Lying Fallow is a project for Rajni Shah Projects, led by Mary Paterson, Rajni Shah, Susan Sheddan, Tiffany Charrington, and Mark Trezona (facilitator). It will take place over seven months, over three meetings.
For more information and to take part (deadline for expressions of interest Sunday 14th September 2014 at nightfall), please visit this page:
Following is a personal statement on why the project matters to me.
My favourite way to describe Lying Fallow right now is this:
an invitation to experience the changing light together
the simplest collection of words I can find to describe the project
that doesn’t involve loads of backstory. It’s an invitation that doesn’t
make assumptions about who will be there or what they will choose to
bring with them. And in that invitation to experience lie a myriad
possibilities of ‘how’ Lying Fallow might happen.
But there’s a whole lot of thinking behind that invitation. And maybe it’s useful to hear something about that too.
So, if you want it, here’s some backstory:
few years ago, for a whole number of reasons, I decided that I needed
to step away from directing performance and to see what else might
emerge as a way of being in the world. Figuring out how to do this has
been a long process.
In fact, it continues to be a long process; years and years of a kind
of waiting, a kind of widening of the gaze, slowly attuning to what
might be next, loosening my grip on to the way things have been and even
the way things are.
This decision has prompted a series of
discussions within my company, currently called Rajni Shah Projects,
about what that means for us, since for fifteen years the company has
supported projects initiated and directed by me. In the past three years
we held three company Away Days, sent out a questionnaire to all the
different people we’ve worked with, formed a working group which met
regularly for a year or so – in short, we’ve initiated a whole number of
conversations about the future with all kinds of people. And yet
‘nothing’ emerged as a clear way forward for the company.
say nothing, of course I don’t mean nothing. In a way, this series of
activities was its own project: a thinking process for a group of people
who had gathered around a particular way of working. We collected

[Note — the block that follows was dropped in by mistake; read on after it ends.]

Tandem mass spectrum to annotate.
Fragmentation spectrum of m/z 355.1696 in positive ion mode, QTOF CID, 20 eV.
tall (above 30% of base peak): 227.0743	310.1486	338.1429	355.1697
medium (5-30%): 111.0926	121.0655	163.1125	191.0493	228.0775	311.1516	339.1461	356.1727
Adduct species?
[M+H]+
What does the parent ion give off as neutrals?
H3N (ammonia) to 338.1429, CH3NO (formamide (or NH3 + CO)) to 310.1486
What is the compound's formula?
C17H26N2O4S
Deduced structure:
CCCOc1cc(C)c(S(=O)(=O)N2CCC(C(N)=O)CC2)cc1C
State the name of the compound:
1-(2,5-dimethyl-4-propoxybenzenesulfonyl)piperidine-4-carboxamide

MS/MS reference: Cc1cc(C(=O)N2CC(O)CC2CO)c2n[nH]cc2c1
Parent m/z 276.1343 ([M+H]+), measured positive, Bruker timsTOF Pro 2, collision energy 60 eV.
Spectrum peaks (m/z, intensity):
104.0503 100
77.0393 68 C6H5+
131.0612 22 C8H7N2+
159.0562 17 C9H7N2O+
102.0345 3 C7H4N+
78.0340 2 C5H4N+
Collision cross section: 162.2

beautiful texts and testaments, we feasted and walked together, and
other projects and writings spun out from our time together. But I think
I now understand that what was preventing ‘something’ from ‘happening’
(and that something always included the option of closing the company)
was simply an attachment to the idea of ‘something happening’.
term ‘lying fallow’ has come up several times during this long thinking
process, and I’ve always been drawn to it. But I realise now that I
associated its connotations of unproductiveness with the idea that it
only held value in the context of what came next. And in the case of the
company, this prevented me from seeing what was obvious: that we were
already engaged in a kind of fallowing, but that in order for it to have
any value, I simply needed to stop observing it through the lens of
At the end of 2013, I invited Mary, Susan, and
Tiffany to work alongside me for a year, in an attempt to find our way
towards a more collaborative company structure. Lying Fallow is the project that we have created.
is, above all, a way of providing a frame within which a group of
people might work through some of these ideas together. It’s a simple
premise but feels urgent and exciting to me, because it invites the
possibility of great change without determining how that change might
happen, where it might come from, or what it might be. It feels
important to be clear that Lying Fallow isn’t about Rajni Shah
Projects any more than it is about any one of the people who might
attend. But I hope that this rather long backstory helps explain the
context within which I have come to be a part of the project.
There’s one more thing I feel I should mention here. Whilst Lying Fallow
is a collaborative project that is being led by all four of us, I’ll
also be submitting it as part of a practice-based PhD I’m undertaking at
Lancaster University. This doesn’t affect the project in any way, but
it would feel strange not to mention it to you up front.
To close, I’d like to offer a few words that describe ‘lying fallow’ for me.
A clear space.
A state that is neither active nor passive.
A frame that can embrace the exhausted and the silent and the passionate and the engaged in an act of listening.
Maybe see you there.